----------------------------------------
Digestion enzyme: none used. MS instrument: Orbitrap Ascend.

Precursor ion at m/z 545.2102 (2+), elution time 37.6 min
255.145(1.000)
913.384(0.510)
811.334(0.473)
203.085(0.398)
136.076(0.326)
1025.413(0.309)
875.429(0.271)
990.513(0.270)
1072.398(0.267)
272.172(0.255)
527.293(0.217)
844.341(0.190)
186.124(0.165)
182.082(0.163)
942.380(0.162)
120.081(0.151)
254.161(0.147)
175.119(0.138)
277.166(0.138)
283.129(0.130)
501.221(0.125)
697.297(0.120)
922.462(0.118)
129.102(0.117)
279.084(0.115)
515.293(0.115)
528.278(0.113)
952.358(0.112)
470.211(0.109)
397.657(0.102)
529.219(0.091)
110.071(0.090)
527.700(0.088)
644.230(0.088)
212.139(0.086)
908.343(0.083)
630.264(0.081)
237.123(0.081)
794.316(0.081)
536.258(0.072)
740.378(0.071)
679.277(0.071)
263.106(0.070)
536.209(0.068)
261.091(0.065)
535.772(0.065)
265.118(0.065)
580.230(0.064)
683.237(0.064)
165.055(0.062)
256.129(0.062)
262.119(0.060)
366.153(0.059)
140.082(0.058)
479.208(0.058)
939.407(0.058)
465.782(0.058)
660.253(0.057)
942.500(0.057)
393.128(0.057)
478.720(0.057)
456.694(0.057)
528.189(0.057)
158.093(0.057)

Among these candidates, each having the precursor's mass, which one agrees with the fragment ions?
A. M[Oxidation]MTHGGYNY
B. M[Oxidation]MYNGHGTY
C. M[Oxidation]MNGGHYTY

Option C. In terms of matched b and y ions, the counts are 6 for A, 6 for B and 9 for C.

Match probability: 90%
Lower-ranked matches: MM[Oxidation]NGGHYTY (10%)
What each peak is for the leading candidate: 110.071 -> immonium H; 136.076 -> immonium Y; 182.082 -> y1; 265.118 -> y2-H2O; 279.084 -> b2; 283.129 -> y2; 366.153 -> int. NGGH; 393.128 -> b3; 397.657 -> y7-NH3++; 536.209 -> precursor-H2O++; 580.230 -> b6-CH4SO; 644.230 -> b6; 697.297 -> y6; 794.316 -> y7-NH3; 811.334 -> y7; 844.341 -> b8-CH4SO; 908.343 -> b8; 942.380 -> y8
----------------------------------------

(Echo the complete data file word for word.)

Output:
Digestion enzyme: none used. MS instrument: Orbitrap Ascend.

Precursor ion at m/z 545.2102 (2+), elution time 37.6 min
255.145(1.000)
913.384(0.510)
811.334(0.473)
203.085(0.398)
136.076(0.326)
1025.413(0.309)
875.429(0.271)
990.513(0.270)
1072.398(0.267)
272.172(0.255)
527.293(0.217)
844.341(0.190)
186.124(0.165)
182.082(0.163)
942.380(0.162)
120.081(0.151)
254.161(0.147)
175.119(0.138)
277.166(0.138)
283.129(0.130)
501.221(0.125)
697.297(0.120)
922.462(0.118)
129.102(0.117)
279.084(0.115)
515.293(0.115)
528.278(0.113)
952.358(0.112)
470.211(0.109)
397.657(0.102)
529.219(0.091)
110.071(0.090)
527.700(0.088)
644.230(0.088)
212.139(0.086)
908.343(0.083)
630.264(0.081)
237.123(0.081)
794.316(0.081)
536.258(0.072)
740.378(0.071)
679.277(0.071)
263.106(0.070)
536.209(0.068)
261.091(0.065)
535.772(0.065)
265.118(0.065)
580.230(0.064)
683.237(0.064)
165.055(0.062)
256.129(0.062)
262.119(0.060)
366.153(0.059)
140.082(0.058)
479.208(0.058)
939.407(0.058)
465.782(0.058)
660.253(0.057)
942.500(0.057)
393.128(0.057)
478.720(0.057)
456.694(0.057)
528.189(0.057)
158.093(0.057)

Among these candidates, each having the precursor's mass, which one agrees with the fragment ions?
A. M[Oxidation]MTHGGYNY
B. M[Oxidation]MYNGHGTY
C. M[Oxidation]MNGGHYTY

Option C. In terms of matched b and y ions, the counts are 6 for A, 6 for B and 9 for C.

Match probability: 90%
Lower-ranked matches: MM[Oxidation]NGGHYTY (10%)
What each peak is for the leading candidate: 110.071 -> immonium H; 136.076 -> immonium Y; 182.082 -> y1; 265.118 -> y2-H2O; 279.084 -> b2; 283.129 -> y2; 366.153 -> int. NGGH; 393.128 -> b3; 397.657 -> y7-NH3++; 536.209 -> precursor-H2O++; 580.230 -> b6-CH4SO; 644.230 -> b6; 697.297 -> y6; 794.316 -> y7-NH3; 811.334 -> y7; 844.341 -> b8-CH4SO; 908.343 -> b8; 942.380 -> y8